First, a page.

My Turn: Managing Socially Awkward Interactions

How should we handle playdates and keep our kids safe?
Sandischwartzheadshot

Sandi Schwartz

The school year is already a few weeks in, and it feels overwhelming in a whole new way. It’s hard to believe this is the third school year impacted by COVID; you would think we would be experts at this by now, but each year has had its unique set of challenges. The first, of course, was all about managing lockdown and worrying if my kids could learn virtually once the pandemic hit.

Last year felt stressful because we had to choose between in-person or virtual school — both my kids went virtual through the end of January, then headed into the classroom with tons of protocols. By late spring/early summer, we all felt a huge sense of relief when COVID numbers dipped. I sent my kids to sleepaway camp feeling grateful that things were heading in the right direction, and that they could finally be free and enjoy themselves. While I have been cautious all along, I started to ditch the mask when shopping and eating in restaurants, and my husband and I even went on a week-long vacation without wearing masks at all. That was the too-short period early this summer when masks were the anomaly.

Then the big shift came and I retreated back into my shell, even as others continued to party and travel. My kids were not home from camp yet, but I dreaded breaking the news to them that they would have to put their masks back on.

When school time arrived, my stress level rocketed. While our school still had key protocols in place, like requiring students and staff to wear masks, they no longer offered a virtual option or had temperature checks, and the campus was opened to more activities and events.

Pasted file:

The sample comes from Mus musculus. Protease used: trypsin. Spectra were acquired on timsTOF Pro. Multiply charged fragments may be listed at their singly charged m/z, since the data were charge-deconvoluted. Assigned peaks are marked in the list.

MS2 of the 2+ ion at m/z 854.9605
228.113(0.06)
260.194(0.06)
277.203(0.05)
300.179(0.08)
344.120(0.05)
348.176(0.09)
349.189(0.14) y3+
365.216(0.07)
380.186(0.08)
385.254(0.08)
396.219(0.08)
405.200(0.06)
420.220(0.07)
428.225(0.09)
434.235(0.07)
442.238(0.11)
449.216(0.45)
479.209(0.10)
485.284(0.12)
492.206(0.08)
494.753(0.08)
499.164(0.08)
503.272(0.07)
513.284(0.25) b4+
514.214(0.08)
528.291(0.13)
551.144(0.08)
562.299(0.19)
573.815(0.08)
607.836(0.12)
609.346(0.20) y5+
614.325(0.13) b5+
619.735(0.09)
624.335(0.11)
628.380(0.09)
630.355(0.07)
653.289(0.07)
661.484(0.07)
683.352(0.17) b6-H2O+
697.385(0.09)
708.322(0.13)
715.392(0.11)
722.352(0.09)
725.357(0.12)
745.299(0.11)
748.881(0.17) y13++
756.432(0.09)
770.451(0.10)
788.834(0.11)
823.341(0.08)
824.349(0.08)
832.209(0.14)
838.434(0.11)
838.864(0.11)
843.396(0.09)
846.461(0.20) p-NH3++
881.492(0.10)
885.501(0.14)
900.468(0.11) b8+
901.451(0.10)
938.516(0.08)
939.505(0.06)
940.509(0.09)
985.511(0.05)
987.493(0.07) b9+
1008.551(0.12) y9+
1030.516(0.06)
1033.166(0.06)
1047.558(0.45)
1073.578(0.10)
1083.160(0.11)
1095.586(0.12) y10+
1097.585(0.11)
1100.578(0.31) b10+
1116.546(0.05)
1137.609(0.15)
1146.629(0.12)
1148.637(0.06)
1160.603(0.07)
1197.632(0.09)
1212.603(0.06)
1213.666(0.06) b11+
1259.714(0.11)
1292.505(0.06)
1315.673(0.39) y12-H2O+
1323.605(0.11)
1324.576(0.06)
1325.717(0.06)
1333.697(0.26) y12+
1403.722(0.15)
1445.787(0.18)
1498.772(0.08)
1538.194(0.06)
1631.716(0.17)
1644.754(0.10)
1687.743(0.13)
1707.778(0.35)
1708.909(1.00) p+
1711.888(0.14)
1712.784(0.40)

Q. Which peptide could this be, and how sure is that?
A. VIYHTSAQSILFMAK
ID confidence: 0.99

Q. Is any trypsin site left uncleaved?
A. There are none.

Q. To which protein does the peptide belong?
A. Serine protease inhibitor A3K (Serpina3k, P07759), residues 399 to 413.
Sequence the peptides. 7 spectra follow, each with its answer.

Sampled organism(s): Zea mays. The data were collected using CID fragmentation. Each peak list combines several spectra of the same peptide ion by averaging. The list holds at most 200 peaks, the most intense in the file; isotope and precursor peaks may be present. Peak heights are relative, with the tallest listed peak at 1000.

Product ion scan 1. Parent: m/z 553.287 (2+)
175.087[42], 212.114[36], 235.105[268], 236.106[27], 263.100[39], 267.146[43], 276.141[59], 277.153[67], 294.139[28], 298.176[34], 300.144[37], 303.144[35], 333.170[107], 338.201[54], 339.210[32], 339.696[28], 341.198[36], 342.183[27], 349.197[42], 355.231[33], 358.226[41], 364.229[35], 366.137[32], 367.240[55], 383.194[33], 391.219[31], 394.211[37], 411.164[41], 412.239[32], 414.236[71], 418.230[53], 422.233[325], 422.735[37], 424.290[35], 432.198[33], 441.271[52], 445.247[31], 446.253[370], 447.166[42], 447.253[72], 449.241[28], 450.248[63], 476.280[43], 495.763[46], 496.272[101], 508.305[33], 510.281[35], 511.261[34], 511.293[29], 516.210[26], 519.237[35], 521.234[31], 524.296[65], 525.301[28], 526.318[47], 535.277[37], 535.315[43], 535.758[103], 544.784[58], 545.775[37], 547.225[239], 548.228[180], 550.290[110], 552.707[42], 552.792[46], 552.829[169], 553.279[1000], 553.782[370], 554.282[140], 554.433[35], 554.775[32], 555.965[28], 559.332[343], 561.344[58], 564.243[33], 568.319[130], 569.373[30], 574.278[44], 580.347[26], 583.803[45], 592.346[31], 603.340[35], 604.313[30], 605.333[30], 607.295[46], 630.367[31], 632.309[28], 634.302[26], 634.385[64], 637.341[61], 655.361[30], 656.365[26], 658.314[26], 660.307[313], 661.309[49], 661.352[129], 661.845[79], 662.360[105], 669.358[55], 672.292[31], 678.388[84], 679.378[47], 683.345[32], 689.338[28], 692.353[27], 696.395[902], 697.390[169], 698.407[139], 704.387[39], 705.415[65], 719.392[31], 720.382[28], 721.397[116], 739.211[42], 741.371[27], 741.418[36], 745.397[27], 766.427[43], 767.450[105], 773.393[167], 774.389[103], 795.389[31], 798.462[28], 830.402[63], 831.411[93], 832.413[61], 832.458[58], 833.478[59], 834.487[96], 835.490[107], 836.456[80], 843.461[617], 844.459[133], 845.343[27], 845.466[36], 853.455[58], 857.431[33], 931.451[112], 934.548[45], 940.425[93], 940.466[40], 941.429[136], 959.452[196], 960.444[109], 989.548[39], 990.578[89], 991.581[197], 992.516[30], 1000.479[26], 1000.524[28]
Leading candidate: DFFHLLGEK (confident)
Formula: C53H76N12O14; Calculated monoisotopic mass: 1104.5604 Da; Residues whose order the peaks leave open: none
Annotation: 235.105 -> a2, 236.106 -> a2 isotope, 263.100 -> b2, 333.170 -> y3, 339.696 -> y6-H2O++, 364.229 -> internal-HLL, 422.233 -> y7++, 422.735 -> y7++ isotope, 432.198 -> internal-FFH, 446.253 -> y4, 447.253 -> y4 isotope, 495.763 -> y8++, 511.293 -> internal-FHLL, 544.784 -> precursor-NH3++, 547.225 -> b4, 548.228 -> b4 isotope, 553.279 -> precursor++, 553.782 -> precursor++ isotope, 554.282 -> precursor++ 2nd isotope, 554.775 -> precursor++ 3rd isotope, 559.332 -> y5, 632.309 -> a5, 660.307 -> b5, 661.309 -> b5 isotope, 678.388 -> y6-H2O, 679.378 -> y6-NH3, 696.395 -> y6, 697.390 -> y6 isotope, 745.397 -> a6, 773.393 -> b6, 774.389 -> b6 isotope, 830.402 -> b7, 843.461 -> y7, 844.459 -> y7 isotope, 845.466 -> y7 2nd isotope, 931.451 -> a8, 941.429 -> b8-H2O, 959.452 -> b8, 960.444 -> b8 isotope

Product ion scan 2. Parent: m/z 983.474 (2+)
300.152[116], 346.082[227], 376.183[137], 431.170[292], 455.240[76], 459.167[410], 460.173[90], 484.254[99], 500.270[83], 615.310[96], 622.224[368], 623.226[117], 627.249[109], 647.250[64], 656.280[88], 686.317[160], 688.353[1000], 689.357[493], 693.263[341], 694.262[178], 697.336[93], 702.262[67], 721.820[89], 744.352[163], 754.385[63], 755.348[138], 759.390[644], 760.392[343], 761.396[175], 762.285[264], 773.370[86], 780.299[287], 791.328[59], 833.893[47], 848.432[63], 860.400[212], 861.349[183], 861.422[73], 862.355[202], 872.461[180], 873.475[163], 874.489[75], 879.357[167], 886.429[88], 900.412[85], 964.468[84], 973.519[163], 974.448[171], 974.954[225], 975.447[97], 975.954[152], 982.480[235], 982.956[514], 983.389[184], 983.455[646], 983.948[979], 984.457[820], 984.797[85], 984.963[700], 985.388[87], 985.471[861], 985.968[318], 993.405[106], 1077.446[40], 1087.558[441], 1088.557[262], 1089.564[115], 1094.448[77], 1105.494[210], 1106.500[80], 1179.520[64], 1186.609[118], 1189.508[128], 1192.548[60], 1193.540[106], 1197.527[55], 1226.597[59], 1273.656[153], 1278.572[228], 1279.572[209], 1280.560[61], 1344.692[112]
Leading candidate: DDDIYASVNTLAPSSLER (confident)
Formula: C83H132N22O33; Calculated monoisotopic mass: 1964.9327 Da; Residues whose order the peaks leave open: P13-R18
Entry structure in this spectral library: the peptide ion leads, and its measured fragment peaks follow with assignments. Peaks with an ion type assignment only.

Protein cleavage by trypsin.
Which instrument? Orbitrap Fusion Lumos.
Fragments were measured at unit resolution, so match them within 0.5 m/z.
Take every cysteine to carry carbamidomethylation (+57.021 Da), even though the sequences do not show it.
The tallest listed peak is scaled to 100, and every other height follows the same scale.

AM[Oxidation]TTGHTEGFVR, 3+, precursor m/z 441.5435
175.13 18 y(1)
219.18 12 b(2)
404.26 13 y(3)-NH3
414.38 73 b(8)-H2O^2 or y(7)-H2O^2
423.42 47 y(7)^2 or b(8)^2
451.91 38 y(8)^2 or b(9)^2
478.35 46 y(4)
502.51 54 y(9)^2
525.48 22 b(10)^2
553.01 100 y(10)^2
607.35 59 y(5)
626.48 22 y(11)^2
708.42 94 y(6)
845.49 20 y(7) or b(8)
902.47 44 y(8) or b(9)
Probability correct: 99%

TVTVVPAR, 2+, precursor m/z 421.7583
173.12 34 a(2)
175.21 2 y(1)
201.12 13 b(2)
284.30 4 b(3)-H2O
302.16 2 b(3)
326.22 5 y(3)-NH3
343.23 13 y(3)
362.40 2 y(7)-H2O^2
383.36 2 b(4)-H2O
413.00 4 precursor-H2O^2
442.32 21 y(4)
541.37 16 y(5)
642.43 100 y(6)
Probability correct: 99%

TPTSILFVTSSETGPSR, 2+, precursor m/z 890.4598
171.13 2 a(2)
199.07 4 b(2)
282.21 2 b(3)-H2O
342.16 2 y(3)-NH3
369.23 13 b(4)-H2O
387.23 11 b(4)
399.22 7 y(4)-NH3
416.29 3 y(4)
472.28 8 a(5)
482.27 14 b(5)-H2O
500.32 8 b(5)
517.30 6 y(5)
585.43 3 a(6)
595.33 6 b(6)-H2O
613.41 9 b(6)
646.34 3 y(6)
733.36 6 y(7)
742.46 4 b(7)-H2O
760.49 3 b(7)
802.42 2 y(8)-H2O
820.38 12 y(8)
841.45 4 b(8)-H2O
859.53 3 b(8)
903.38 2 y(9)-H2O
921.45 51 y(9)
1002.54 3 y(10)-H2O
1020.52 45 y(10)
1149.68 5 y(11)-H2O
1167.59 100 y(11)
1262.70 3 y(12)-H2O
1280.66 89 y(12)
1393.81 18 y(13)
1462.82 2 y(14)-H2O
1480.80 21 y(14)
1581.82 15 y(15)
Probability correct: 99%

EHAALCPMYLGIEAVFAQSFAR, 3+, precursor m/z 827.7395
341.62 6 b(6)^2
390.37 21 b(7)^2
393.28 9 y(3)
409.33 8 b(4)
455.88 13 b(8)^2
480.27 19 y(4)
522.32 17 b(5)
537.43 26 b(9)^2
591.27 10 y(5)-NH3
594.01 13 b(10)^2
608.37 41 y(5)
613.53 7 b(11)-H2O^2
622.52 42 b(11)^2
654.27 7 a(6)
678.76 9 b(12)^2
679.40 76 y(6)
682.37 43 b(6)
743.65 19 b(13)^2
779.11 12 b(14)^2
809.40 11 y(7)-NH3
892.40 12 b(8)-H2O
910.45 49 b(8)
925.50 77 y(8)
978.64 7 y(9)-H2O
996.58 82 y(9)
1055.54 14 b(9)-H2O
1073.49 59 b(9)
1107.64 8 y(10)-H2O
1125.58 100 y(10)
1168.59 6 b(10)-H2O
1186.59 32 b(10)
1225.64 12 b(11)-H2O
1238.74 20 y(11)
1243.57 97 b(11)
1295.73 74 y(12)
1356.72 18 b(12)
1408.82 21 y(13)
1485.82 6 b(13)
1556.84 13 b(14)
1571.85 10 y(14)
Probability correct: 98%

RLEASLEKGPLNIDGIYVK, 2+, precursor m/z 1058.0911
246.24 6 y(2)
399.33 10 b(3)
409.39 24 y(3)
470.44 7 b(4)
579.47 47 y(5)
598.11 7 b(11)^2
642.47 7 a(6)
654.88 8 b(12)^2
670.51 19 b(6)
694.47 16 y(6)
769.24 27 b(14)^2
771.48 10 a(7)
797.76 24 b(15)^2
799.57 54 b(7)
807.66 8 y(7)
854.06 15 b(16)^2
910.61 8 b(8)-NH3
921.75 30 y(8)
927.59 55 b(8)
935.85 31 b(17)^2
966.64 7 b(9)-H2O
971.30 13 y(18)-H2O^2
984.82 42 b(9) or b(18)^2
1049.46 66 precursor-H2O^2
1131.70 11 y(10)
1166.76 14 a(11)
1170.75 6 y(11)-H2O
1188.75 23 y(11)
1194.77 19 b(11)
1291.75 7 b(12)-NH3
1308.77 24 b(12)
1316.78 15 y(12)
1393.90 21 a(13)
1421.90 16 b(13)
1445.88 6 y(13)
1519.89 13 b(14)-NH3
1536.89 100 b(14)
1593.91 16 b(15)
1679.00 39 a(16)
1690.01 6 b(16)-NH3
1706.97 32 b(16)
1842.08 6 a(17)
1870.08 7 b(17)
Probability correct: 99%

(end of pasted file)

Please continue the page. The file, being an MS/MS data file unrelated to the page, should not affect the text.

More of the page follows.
But even more unsettling than sending kids to school during the delta variant spike is the flood of social invitations.

Don’t get me wrong: I love that my kids have friends and are being invited to playdates and birthday parties. Even so, it only adds more pressure to the decision of whether I should allow them to participate in activities that can increase their exposure.

Throughout the pandemic, we’ve been told that everyone has different comfort and risk levels, and it is up to individual families to decide what’s best for them. So, how do I determine when to accept and when to decline social invitations?

Our knowledge of COVID and delta and vaccines is fluid and, as a result, so are my thoughts on the matter, but at this moment in time, my rule is simple: Keep the masks on inside and make every effort to stay outside.

Some examples of how this works in real life:

• I said “no” to gymnastics for my daughter, but she is very excited to try horseback riding.
• We declined an invitation to an indoor birthday party, but I am allowing my son to attend a friend’s party where there will be an outside terrace for the kids to hang out.
• We’ve hosted our family holiday dinners in our backyard.
• The kids’ friends can come over, but they should play outside as much as
possible and wear masks when inside.

As it turns out, spending time outdoors works better for us anyway. It’s safer, healthier and more relaxing, and the silver lining of the pandemic for me is the increased time we’re spending in nature. Even when the weather isn’t ideal, we can make adjustments to enable us to get outdoors. Pre-pandemic, by contrast, I never would have taken a walk in the rain, but now I just throw on a rain jacket and enjoy the refreshing breathing the fresh air.

And even though I still struggle every time we get an invite, I stick to my rule and it’s worked out so far.

When in doubt, I choose nature.

Sandi Schwartz grew up in Cherry Hill and is an author, journalist and mother of two in Margate. She has written extensively about parenting, wellness and environmental issues, and her new book, “Finding Ecohappiness: Fun Nature Activities to Help Your Kids Feel Happier and Calmer,” comes out in the spring. Learn more at ecohappinessproject.com.

My Turn gives our readers a voice. To submit a piece for consideration, email us at editor@metrokids.com.

My Turn opinion pieces do not necessarily reflect the views of Metro Kids.

Categories: Family Life